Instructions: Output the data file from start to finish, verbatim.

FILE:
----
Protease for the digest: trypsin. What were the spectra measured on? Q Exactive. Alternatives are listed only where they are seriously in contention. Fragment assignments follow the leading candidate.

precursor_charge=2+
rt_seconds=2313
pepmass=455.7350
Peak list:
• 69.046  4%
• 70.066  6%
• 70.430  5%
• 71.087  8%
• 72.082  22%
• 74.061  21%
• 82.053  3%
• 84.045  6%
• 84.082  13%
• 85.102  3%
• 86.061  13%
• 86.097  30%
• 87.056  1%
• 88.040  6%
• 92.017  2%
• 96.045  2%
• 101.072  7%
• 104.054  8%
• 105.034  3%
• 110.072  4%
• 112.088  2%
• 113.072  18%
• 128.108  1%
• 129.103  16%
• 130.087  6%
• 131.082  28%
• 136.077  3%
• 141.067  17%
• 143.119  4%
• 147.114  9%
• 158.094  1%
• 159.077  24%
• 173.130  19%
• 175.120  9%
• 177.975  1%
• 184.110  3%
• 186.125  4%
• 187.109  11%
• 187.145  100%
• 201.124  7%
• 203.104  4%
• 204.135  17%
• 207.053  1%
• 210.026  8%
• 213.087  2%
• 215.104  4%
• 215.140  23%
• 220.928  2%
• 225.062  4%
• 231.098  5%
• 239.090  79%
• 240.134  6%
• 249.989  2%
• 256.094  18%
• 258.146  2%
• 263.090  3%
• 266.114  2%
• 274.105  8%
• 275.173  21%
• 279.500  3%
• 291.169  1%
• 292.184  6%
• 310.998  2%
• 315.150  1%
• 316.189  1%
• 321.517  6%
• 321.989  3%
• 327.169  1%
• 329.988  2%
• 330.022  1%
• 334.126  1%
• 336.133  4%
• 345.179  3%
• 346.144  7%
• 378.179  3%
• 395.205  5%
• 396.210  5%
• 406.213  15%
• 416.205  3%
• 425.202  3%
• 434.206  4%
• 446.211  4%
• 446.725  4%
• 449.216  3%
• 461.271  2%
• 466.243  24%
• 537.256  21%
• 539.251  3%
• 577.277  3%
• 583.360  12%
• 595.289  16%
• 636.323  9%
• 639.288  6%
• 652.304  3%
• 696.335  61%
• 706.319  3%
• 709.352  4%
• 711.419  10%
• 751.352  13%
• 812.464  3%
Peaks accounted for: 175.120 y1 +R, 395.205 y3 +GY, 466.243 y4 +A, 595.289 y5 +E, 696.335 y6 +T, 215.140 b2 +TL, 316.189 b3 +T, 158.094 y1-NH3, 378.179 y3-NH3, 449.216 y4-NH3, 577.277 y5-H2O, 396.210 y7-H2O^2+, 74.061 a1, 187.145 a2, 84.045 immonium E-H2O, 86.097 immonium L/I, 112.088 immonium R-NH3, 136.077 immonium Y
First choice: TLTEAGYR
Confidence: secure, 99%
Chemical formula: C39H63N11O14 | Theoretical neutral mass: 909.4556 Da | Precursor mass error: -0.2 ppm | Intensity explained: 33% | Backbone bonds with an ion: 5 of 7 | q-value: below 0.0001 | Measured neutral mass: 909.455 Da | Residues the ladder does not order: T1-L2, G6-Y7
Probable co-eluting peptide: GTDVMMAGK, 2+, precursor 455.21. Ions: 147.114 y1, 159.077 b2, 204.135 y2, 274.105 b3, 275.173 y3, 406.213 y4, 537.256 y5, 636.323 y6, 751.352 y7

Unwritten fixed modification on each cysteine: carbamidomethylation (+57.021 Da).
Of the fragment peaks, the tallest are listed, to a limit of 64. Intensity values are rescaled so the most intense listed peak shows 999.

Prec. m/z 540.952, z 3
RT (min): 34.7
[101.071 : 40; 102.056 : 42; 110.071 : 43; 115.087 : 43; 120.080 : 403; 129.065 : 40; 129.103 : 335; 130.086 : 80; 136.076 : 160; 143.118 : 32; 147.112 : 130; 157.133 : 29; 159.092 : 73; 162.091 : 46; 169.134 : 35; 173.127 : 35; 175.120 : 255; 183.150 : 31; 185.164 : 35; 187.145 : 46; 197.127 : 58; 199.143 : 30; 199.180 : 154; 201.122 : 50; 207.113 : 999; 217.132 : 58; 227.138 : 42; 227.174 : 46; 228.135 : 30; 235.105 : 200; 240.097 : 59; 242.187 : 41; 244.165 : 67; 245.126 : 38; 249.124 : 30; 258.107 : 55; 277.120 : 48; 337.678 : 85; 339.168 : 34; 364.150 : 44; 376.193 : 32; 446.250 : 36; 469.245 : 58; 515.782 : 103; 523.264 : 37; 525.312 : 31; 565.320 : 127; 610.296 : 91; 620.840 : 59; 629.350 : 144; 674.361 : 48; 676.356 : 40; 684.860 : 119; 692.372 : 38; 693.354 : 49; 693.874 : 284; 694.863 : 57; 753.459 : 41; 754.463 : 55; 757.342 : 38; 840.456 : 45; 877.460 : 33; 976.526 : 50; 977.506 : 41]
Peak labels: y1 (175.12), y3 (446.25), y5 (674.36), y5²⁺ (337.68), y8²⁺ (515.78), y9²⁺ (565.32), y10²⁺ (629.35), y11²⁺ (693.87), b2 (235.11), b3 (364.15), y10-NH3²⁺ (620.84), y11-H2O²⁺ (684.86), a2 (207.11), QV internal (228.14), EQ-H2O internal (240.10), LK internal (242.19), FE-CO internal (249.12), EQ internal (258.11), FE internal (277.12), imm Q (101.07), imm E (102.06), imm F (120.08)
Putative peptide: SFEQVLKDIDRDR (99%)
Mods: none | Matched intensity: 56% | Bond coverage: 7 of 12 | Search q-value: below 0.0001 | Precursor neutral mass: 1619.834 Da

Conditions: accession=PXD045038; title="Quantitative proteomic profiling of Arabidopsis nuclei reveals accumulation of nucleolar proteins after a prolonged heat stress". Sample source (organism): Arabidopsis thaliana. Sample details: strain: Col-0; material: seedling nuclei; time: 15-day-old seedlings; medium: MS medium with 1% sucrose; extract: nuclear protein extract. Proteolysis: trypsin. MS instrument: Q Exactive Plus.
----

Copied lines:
Protease for the digest: trypsin. What were the spectra measured on? Q Exactive. Alternatives are listed only where they are seriously in contention. Fragment assignments follow the leading candidate.

precursor_charge=2+
rt_seconds=2313
pepmass=455.7350
Peak list:
• 69.046  4%
• 70.066  6%
• 70.430  5%
• 71.087  8%
• 72.082  22%
• 74.061  21%
• 82.053  3%
• 84.045  6%
• 84.082  13%
• 85.102  3%
• 86.061  13%
• 86.097  30%
• 87.056  1%
• 88.040  6%
• 92.017  2%
• 96.045  2%
• 101.072  7%
• 104.054  8%
• 105.034  3%
• 110.072  4%
• 112.088  2%
• 113.072  18%
• 128.108  1%
• 129.103  16%
• 130.087  6%
• 131.082  28%
• 136.077  3%
• 141.067  17%
• 143.119  4%
• 147.114  9%
• 158.094  1%
• 159.077  24%
• 173.130  19%
• 175.120  9%
• 177.975  1%
• 184.110  3%
• 186.125  4%
• 187.109  11%
• 187.145  100%
• 201.124  7%
• 203.104  4%
• 204.135  17%
• 207.053  1%
• 210.026  8%
• 213.087  2%
• 215.104  4%
• 215.140  23%
• 220.928  2%
• 225.062  4%
• 231.098  5%
• 239.090  79%
• 240.134  6%
• 249.989  2%
• 256.094  18%
• 258.146  2%
• 263.090  3%
• 266.114  2%
• 274.105  8%
• 275.173  21%
• 279.500  3%
• 291.169  1%
• 292.184  6%
• 310.998  2%
• 315.150  1%
• 316.189  1%
• 321.517  6%
• 321.989  3%
• 327.169  1%
• 329.988  2%
• 330.022  1%
• 334.126  1%
• 336.133  4%
• 345.179  3%
• 346.144  7%
• 378.179  3%
• 395.205  5%
• 396.210  5%
• 406.213  15%
• 416.205  3%
• 425.202  3%
• 434.206  4%
• 446.211  4%
• 446.725  4%
• 449.216  3%
• 461.271  2%
• 466.243  24%
• 537.256  21%
• 539.251  3%
• 577.277  3%
• 583.360  12%
• 595.289  16%
• 636.323  9%
• 639.288  6%
• 652.304  3%
• 696.335  61%
• 706.319  3%
• 709.352  4%
• 711.419  10%
• 751.352  13%
• 812.464  3%
Peaks accounted for: 175.120 y1 +R, 395.205 y3 +GY, 466.243 y4 +A, 595.289 y5 +E, 696.335 y6 +T, 215.140 b2 +TL, 316.189 b3 +T, 158.094 y1-NH3, 378.179 y3-NH3, 449.216 y4-NH3, 577.277 y5-H2O, 396.210 y7-H2O^2+, 74.061 a1, 187.145 a2, 84.045 immonium E-H2O, 86.097 immonium L/I, 112.088 immonium R-NH3, 136.077 immonium Y
First choice: TLTEAGYR
Confidence: secure, 99%
Chemical formula: C39H63N11O14 | Theoretical neutral mass: 909.4556 Da | Precursor mass error: -0.2 ppm | Intensity explained: 33% | Backbone bonds with an ion: 5 of 7 | q-value: below 0.0001 | Measured neutral mass: 909.455 Da | Residues the ladder does not order: T1-L2, G6-Y7
Probable co-eluting peptide: GTDVMMAGK, 2+, precursor 455.21. Ions: 147.114 y1, 159.077 b2, 204.135 y2, 274.105 b3, 275.173 y3, 406.213 y4, 537.256 y5, 636.323 y6, 751.352 y7

Unwritten fixed modification on each cysteine: carbamidomethylation (+57.021 Da).
Of the fragment peaks, the tallest are listed, to a limit of 64. Intensity values are rescaled so the most intense listed peak shows 999.

Prec. m/z 540.952, z 3
RT (min): 34.7
[101.071 : 40; 102.056 : 42; 110.071 : 43; 115.087 : 43; 120.080 : 403; 129.065 : 40; 129.103 : 335; 130.086 : 80; 136.076 : 160; 143.118 : 32; 147.112 : 130; 157.133 : 29; 159.092 : 73; 162.091 : 46; 169.134 : 35; 173.127 : 35; 175.120 : 255; 183.150 : 31; 185.164 : 35; 187.145 : 46; 197.127 : 58; 199.143 : 30; 199.180 : 154; 201.122 : 50; 207.113 : 999; 217.132 : 58; 227.138 : 42; 227.174 : 46; 228.135 : 30; 235.105 : 200; 240.097 : 59; 242.187 : 41; 244.165 : 67; 245.126 : 38; 249.124 : 30; 258.107 : 55; 277.120 : 48; 337.678 : 85; 339.168 : 34; 364.150 : 44; 376.193 : 32; 446.250 : 36; 469.245 : 58; 515.782 : 103; 523.264 : 37; 525.312 : 31; 565.320 : 127; 610.296 : 91; 620.840 : 59; 629.350 : 144; 674.361 : 48; 676.356 : 40; 684.860 : 119; 692.372 : 38; 693.354 : 49; 693.874 : 284; 694.863 : 57; 753.459 : 41; 754.463 : 55; 757.342 : 38; 840.456 : 45; 877.460 : 33; 976.526 : 50; 977.506 : 41]
Peak labels: y1 (175.12), y3 (446.25), y5 (674.36), y5²⁺ (337.68), y8²⁺ (515.78), y9²⁺ (565.32), y10²⁺ (629.35), y11²⁺ (693.87), b2 (235.11), b3 (364.15), y10-NH3²⁺ (620.84), y11-H2O²⁺ (684.86), a2 (207.11), QV internal (228.14), EQ-H2O internal (240.10), LK internal (242.19), FE-CO internal (249.12), EQ internal (258.11), FE internal (277.12), imm Q (101.07), imm E (102.06), imm F (120.08)
Putative peptide: SFEQVLKDIDRDR (99%)
Mods: none | Matched intensity: 56% | Bond coverage: 7 of 12 | Search q-value: below 0.0001 | Precursor neutral mass: 1619.834 Da

Conditions: accession=PXD045038; title="Quantitative proteomic profiling of Arabidopsis nuclei reveals accumulation of nucleolar proteins after a prolonged heat stress". Sample source (organism): Arabidopsis thaliana. Sample details: strain: Col-0; material: seedling nuclei; time: 15-day-old seedlings; medium: MS medium with 1% sucrose; extract: nuclear protein extract. Proteolysis: trypsin. MS instrument: Q Exactive Plus.